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It was a peculiar evolution from when I first saw the synopsis for The Awakening until I actually read the book. I like to look at the upcoming releases on Amazon, and in June or early July I spotted the cover for The Awakening. It grabbed my attention, the synopsis sounded interesting, and I immediately added it to my wish list. In August, I was offered a copy of the book to review – how could I refuse a book that was already in my own wish list? Two months later, I opened it up and began reading. I had completely forgotten the synopsis, I guess you could say that I went into it blind – something I would recommend.
At its core, The Awakening is a coming of age story of a young teen living in small town USA. But in all reality, The Awakening is more of a babushka book, there are stories inside of stories inside of stories. Through Toby Fairchild, Brett McBean immerses his reader into the story and stories of his neighbor, Mr. Joseph. These stories connect Mr. Joseph’s life in Haiti many years ago to his journey to Belford, Ohio.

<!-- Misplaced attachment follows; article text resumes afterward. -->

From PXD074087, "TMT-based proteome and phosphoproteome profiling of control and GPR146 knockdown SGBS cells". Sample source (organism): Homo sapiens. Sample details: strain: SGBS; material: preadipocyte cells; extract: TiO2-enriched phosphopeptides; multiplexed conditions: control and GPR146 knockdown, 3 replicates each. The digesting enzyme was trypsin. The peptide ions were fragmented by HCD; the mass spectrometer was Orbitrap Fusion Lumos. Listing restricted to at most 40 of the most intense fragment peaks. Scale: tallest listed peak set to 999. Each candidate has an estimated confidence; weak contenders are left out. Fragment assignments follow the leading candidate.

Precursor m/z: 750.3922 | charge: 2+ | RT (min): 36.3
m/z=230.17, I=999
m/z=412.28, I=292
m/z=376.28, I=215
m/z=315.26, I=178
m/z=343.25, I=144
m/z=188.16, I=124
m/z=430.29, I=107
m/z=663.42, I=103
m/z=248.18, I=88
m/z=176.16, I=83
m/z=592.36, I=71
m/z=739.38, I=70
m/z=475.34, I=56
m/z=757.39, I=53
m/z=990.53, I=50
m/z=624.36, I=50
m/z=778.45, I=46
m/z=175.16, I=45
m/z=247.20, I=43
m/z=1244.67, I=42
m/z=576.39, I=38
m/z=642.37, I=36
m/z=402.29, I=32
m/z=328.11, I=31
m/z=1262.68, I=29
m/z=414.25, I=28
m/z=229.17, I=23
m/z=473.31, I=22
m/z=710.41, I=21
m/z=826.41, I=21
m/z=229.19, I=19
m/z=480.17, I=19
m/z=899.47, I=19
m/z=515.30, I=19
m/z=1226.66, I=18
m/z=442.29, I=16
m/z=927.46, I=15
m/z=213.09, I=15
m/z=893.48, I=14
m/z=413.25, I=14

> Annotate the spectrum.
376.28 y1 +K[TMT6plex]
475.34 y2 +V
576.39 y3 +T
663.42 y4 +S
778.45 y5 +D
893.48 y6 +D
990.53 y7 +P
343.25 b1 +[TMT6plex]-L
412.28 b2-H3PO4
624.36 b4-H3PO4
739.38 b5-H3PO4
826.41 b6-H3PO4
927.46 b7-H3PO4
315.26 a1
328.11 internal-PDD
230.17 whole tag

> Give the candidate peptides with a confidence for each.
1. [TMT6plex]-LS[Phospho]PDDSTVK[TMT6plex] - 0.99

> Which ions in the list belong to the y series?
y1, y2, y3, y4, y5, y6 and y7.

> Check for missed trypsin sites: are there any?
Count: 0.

Brett McBean brought Mr. Joseph to life, he piqued my interest with his initial description – "his severely crooked neck and nasty facial scar." The Awakening is as much about an old man and his experiences as it is about a boy becoming a man.
Brett McBean really highlighted life in small town America. There were things that I could recognize from my own small town, both the great parts of living in a small community along with the dark underbelly and prejudices that we all like to pretend aren’t in our own neighborhoods.
There were times when The Awakening dragged on a bit. I would love to say that I was riveted to every page, but I wasn’t. In the end it all came together and was well worth the build-up.